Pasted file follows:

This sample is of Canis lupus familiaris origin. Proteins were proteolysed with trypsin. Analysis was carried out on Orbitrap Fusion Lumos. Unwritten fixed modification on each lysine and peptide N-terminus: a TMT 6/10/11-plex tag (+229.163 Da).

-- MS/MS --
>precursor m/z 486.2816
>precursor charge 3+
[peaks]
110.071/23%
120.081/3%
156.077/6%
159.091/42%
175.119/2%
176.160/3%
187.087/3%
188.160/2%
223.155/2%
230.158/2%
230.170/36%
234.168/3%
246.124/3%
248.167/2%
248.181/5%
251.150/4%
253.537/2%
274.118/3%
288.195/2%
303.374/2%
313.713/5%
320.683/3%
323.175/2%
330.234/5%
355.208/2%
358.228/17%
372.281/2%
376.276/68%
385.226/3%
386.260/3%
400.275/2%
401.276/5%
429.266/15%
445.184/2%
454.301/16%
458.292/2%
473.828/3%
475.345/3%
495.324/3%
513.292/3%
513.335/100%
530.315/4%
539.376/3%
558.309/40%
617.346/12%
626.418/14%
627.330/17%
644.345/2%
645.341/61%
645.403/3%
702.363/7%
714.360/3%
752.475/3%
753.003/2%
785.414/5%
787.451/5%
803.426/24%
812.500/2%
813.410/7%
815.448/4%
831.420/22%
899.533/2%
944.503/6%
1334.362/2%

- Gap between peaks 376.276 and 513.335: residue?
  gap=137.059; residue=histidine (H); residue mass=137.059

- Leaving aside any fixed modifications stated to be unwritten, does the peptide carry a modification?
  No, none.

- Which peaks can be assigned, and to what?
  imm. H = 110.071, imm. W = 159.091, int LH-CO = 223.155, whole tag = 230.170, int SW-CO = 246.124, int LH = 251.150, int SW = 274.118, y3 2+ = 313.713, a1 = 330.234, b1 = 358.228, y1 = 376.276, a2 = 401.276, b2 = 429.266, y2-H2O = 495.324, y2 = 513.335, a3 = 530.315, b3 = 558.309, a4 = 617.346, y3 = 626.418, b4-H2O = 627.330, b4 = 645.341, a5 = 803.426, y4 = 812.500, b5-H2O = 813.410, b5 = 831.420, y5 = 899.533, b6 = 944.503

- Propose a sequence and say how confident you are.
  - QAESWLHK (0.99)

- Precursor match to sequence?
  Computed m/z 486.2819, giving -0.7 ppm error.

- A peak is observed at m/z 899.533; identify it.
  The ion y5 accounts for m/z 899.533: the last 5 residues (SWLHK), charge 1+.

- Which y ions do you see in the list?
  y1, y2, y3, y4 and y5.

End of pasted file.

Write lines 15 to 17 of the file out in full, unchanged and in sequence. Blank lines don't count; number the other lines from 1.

230.158/2%
230.170/36%
234.168/3%